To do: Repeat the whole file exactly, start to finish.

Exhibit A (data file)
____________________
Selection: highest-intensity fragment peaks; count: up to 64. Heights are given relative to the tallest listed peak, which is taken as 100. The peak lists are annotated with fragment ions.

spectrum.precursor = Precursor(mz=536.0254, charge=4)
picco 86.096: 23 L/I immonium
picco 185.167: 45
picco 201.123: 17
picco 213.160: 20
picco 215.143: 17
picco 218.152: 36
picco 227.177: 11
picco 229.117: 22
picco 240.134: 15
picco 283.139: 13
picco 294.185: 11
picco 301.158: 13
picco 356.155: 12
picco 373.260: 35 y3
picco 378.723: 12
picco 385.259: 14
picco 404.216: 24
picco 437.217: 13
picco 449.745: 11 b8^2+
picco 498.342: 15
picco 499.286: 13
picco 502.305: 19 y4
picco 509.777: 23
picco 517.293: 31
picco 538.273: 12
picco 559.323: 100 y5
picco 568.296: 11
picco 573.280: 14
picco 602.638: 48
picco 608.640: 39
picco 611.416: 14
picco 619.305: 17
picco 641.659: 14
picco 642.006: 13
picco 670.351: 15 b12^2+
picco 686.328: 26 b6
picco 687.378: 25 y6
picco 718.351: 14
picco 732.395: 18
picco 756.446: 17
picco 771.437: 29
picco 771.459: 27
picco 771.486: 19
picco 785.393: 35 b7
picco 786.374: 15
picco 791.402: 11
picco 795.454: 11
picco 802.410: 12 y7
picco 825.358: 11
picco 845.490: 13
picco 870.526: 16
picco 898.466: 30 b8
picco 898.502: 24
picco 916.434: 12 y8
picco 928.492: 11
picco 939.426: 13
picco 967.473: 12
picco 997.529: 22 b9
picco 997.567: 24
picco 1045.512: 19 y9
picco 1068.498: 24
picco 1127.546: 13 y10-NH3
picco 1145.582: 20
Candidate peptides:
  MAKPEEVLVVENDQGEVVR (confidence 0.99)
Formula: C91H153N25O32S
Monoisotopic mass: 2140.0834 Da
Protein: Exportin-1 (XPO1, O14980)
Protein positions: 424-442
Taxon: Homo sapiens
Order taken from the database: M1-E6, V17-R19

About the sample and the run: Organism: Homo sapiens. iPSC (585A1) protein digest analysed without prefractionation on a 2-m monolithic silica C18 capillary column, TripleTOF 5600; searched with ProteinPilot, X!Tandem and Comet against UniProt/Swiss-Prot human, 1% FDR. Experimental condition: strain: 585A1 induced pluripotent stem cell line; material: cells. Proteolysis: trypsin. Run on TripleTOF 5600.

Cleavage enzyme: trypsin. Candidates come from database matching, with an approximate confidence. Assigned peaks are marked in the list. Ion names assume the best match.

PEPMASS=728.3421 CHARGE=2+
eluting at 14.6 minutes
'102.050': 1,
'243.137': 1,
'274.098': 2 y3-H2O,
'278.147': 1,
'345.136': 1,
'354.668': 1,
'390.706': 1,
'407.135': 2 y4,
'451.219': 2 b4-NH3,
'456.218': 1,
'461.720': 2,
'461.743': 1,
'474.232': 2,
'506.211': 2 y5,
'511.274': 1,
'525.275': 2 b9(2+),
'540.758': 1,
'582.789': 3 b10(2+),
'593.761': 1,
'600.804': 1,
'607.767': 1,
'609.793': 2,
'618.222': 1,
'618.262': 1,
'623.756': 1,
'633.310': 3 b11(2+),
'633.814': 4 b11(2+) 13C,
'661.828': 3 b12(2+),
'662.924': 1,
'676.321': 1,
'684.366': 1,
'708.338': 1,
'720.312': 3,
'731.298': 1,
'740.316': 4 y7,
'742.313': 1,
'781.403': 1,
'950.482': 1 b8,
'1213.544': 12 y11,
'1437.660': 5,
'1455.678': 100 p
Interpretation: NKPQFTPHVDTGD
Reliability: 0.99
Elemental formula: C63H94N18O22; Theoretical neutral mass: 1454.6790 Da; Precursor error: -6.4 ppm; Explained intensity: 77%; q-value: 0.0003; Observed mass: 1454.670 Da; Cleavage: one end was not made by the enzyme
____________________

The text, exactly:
Selection: highest-intensity fragment peaks; count: up to 64. Heights are given relative to the tallest listed peak, which is taken as 100. The peak lists are annotated with fragment ions.

spectrum.precursor = Precursor(mz=536.0254, charge=4)
picco 86.096: 23 L/I immonium
picco 185.167: 45
picco 201.123: 17
picco 213.160: 20
picco 215.143: 17
picco 218.152: 36
picco 227.177: 11
picco 229.117: 22
picco 240.134: 15
picco 283.139: 13
picco 294.185: 11
picco 301.158: 13
picco 356.155: 12
picco 373.260: 35 y3
picco 378.723: 12
picco 385.259: 14
picco 404.216: 24
picco 437.217: 13
picco 449.745: 11 b8^2+
picco 498.342: 15
picco 499.286: 13
picco 502.305: 19 y4
picco 509.777: 23
picco 517.293: 31
picco 538.273: 12
picco 559.323: 100 y5
picco 568.296: 11
picco 573.280: 14
picco 602.638: 48
picco 608.640: 39
picco 611.416: 14
picco 619.305: 17
picco 641.659: 14
picco 642.006: 13
picco 670.351: 15 b12^2+
picco 686.328: 26 b6
picco 687.378: 25 y6
picco 718.351: 14
picco 732.395: 18
picco 756.446: 17
picco 771.437: 29
picco 771.459: 27
picco 771.486: 19
picco 785.393: 35 b7
picco 786.374: 15
picco 791.402: 11
picco 795.454: 11
picco 802.410: 12 y7
picco 825.358: 11
picco 845.490: 13
picco 870.526: 16
picco 898.466: 30 b8
picco 898.502: 24
picco 916.434: 12 y8
picco 928.492: 11
picco 939.426: 13
picco 967.473: 12
picco 997.529: 22 b9
picco 997.567: 24
picco 1045.512: 19 y9
picco 1068.498: 24
picco 1127.546: 13 y10-NH3
picco 1145.582: 20
Candidate peptides:
  MAKPEEVLVVENDQGEVVR (confidence 0.99)
Formula: C91H153N25O32S
Monoisotopic mass: 2140.0834 Da
Protein: Exportin-1 (XPO1, O14980)
Protein positions: 424-442
Taxon: Homo sapiens
Order taken from the database: M1-E6, V17-R19

About the sample and the run: Organism: Homo sapiens. iPSC (585A1) protein digest analysed without prefractionation on a 2-m monolithic silica C18 capillary column, TripleTOF 5600; searched with ProteinPilot, X!Tandem and Comet against UniProt/Swiss-Prot human, 1% FDR. Experimental condition: strain: 585A1 induced pluripotent stem cell line; material: cells. Proteolysis: trypsin. Run on TripleTOF 5600.

Cleavage enzyme: trypsin. Candidates come from database matching, with an approximate confidence. Assigned peaks are marked in the list. Ion names assume the best match.

PEPMASS=728.3421 CHARGE=2+
eluting at 14.6 minutes
'102.050': 1,
'243.137': 1,
'274.098': 2 y3-H2O,
'278.147': 1,
'345.136': 1,
'354.668': 1,
'390.706': 1,
'407.135': 2 y4,
'451.219': 2 b4-NH3,
'456.218': 1,
'461.720': 2,
'461.743': 1,
'474.232': 2,
'506.211': 2 y5,
'511.274': 1,
'525.275': 2 b9(2+),
'540.758': 1,
'582.789': 3 b10(2+),
'593.761': 1,
'600.804': 1,
'607.767': 1,
'609.793': 2,
'618.222': 1,
'618.262': 1,
'623.756': 1,
'633.310': 3 b11(2+),
'633.814': 4 b11(2+) 13C,
'661.828': 3 b12(2+),
'662.924': 1,
'676.321': 1,
'684.366': 1,
'708.338': 1,
'720.312': 3,
'731.298': 1,
'740.316': 4 y7,
'742.313': 1,
'781.403': 1,
'950.482': 1 b8,
'1213.544': 12 y11,
'1437.660': 5,
'1455.678': 100 p
Interpretation: NKPQFTPHVDTGD
Reliability: 0.99
Elemental formula: C63H94N18O22; Theoretical neutral mass: 1454.6790 Da; Precursor error: -6.4 ppm; Explained intensity: 77%; q-value: 0.0003; Observed mass: 1454.670 Da; Cleavage: one end was not made by the enzyme